National Review Online (14 December 2007)My favorite is the IBD selection, in which they state that, "Our preference is not for tyrants, but for those who defeat them. We prefer those who advance the causes of peace and democracy and who make the world freer and safer."Time magazine hasn't announced its pick for "man of the year" yet, but we certainly know ours: Gen. David Petraeus, commander of the multinational force in Iraq and architect of the surge strategy that is turning the tide in the war. Petraeus formulated a brilliant counterinsurgency plan. He executed it with care and diligence. And when much of the country didn't want to notice the security gains that the surge had wrought, he took the national media spotlight to defend his strategy and his honor. In all this, he was nothing less than masterly.Investor's Business Daily (19 December 2007)
When Petraues testified on Capitol Hill in early September, much of the media and the Left simply refused to believe that violence in Iraq was down. The Government Accountability Office's comptroller general had appeared before Congress to ask why the Pentagon was reporting much lower numbers of Iraqi civilian deaths than the GAO had (answer: the GAO assessment was based on incomplete figures). And the day Petraeus's testimony began, MoveOn.org ran its infamous "General Petraeus or General Betray Us?" ad. It said that "every independent report on the ground situation in Iraq shows that the surge strategy has failed"; that Petraeus "is constantly at war with the facts"; and that the general "is cooking the books for the White House." Throughout his testimony, Petraeus continued to suffer slanders from members of Congress who cared about politics more than truth. Hillary Rodham Clinton stopped just short of calling him a liar, saying that to believe his report required "a willing suspension of disbelief."Year In Review: Time selects Vladimir Putin as its "Person of the Year" because of the stability he has brought to Russia. Our choice is Gen. David Petraeus — the man who helped bring democracy to the Middle East.The Weekly Standard (31 December 2007)
The newsweekly's 2007 honor went to the Russian leader because of Putin's "extraordinary feat of leadership in taking a country that was in chaos and bringing it stability," according to Managing Editor Richard Stengel.
If returning a nation said to be on the road to democracy to its militaristic and autocratic past is a criterion, Putin is certainly a valid candidate. He has presided over Russia's rise from a shattered remnant of the Soviet Union to a player on the world stage flush with oil revenue and a military returned from the dead.
Our preference is not for tyrants, but for those who defeat them. We prefer those who advance the causes of peace and democracy and who make the world freer and safer.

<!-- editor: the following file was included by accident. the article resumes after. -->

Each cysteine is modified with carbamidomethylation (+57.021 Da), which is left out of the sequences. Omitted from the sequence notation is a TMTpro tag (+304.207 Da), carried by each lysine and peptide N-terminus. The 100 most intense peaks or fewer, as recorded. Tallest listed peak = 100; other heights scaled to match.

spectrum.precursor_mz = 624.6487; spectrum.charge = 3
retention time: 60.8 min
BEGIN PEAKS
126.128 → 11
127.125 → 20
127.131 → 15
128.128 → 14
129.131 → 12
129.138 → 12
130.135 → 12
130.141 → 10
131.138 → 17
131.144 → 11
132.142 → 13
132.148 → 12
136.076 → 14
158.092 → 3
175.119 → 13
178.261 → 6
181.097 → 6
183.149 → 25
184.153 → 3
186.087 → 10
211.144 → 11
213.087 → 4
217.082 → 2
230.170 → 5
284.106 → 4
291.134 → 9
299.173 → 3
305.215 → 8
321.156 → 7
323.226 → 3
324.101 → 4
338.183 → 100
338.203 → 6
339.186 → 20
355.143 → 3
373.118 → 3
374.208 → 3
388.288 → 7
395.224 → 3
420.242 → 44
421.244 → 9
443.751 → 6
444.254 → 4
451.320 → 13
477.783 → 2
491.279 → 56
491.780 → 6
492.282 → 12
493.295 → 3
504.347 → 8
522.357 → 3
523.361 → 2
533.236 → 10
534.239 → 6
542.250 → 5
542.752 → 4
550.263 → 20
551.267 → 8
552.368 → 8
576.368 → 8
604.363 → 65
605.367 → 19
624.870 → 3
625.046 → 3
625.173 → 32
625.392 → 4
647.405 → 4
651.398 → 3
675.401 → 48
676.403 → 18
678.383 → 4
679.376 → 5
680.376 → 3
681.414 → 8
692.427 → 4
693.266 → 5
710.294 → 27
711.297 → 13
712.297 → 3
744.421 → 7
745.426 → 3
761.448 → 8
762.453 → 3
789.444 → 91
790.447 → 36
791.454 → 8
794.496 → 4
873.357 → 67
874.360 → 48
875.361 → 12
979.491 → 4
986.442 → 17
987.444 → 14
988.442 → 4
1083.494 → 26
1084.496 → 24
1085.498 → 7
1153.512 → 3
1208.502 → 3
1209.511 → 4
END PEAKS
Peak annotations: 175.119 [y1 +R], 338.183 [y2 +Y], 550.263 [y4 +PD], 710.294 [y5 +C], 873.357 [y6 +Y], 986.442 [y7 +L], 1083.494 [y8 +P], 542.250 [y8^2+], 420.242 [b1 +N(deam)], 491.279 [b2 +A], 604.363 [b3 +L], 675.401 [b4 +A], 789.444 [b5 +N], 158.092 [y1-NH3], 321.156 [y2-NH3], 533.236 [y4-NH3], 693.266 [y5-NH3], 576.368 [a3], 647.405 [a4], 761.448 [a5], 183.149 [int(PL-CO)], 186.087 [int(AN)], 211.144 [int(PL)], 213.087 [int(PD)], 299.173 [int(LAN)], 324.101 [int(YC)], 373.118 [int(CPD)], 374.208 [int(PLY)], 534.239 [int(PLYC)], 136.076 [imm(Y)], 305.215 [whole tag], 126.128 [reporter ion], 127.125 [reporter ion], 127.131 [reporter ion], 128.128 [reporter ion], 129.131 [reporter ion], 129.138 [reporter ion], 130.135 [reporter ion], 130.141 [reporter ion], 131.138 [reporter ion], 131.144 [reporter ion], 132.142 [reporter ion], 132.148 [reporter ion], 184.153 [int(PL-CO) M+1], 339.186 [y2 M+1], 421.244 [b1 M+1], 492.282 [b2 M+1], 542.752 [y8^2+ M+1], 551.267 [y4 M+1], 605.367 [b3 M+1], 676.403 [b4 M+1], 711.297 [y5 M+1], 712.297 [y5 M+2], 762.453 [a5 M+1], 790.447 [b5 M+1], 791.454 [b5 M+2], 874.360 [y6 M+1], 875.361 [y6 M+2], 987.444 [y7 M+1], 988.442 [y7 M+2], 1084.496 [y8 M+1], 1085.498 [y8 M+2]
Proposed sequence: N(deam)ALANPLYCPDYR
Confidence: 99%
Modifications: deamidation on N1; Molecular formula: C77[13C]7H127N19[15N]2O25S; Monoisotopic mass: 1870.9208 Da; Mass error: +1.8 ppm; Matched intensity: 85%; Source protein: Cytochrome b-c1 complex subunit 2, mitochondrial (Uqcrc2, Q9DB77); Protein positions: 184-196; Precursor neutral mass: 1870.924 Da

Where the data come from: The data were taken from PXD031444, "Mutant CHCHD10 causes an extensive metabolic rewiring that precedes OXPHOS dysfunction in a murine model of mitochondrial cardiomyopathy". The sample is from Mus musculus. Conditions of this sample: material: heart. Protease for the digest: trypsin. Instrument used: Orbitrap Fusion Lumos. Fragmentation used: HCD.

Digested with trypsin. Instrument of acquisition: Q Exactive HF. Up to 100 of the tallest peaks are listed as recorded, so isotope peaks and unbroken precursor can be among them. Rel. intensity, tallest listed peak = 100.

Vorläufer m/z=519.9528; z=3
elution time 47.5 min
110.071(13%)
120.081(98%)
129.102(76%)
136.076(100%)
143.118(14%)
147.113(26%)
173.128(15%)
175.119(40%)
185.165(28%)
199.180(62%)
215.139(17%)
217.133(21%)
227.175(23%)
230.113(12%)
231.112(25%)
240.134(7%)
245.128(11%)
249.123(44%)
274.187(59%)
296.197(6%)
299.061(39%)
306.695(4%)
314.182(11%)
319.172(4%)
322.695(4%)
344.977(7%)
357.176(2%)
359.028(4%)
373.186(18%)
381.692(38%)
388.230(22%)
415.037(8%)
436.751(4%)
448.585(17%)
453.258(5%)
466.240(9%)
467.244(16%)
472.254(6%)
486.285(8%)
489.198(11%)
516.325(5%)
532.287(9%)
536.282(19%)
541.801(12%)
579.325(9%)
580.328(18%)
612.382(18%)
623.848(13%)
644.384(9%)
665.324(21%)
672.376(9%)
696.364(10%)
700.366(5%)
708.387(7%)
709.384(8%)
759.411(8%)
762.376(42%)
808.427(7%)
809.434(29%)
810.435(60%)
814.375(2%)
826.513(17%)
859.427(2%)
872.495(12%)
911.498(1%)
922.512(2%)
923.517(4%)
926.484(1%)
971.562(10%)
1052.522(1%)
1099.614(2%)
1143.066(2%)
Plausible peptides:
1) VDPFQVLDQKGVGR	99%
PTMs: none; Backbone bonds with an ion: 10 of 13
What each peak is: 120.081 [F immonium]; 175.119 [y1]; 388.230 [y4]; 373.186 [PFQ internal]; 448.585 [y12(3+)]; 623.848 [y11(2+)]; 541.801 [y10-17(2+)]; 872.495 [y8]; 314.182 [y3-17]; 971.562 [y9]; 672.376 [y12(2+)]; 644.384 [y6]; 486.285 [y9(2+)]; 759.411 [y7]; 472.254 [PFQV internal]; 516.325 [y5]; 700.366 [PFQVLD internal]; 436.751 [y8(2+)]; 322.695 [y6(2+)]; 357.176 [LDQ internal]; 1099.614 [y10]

In other words, we prefer Petraeus, especially by Stengel's criteria. Petraeus has indeed turned in an "extraordinary feat of leadership" by taking Iraq, another country in chaos, and bringing it more than stability. He has brought it true democracy from the grass roots up, and he's done it by transforming a country full of Shiites, Kurds and Sunnis into a nation of Iraqis.Time ludicrously chose to make Russia's ex-KGB agent-turned president Vladimir Putin its cover boy. They just couldn't make Petraeus man--oops--person of the year. Our liberal elites are so invested in a narrative of defeat and disaster in Iraq that to acknowledge the prospect of victory would be too head-wrenching and heart-rending. It would mean giving credit to George W. Bush, for one. And it would mean acknowledging American success in a war Time, and the Democratic party, and the liberal elites, had proclaimed lost.The Telegraph (U.K.) (31 December 2007)
The editors couldn't acknowledge their mugging by reality. That's fine. Nonetheless, reality exists. And the reality is that in Iraq, after mistakes and failures, thanks to the leadership of Bush, Petraeus, and General Ray Odierno--the day-to-day commander whose contributions shouldn't be overlooked--we are winning.The critics said it couldn't be done, but the vision and determination of General David Petraeus have brought greater security and cause for optimism to the people of Iraq. He is The Sunday Telegraph's Person of the Year
For a man whose critics say he is far too fond of the television cameras, General David Petraeus, commander of US forces in Iraq, has been rather out of the limelight this Christmas.
The sprightly, media-friendly 55-year-old is not perturbed, however, that his face is no longer number one item on the US networks. As he said last week, where Iraq is concerned, "No news is good news."
Today, we put him in the spotlight again by naming Gen Petraeus as The Sunday Telegraph's Person of the Year, a new annual accolade to recognise outstanding individual achievement.
Thank you, General Petraeus, for all you and your Troops are doing for America and the world.
USMC 9971 OUT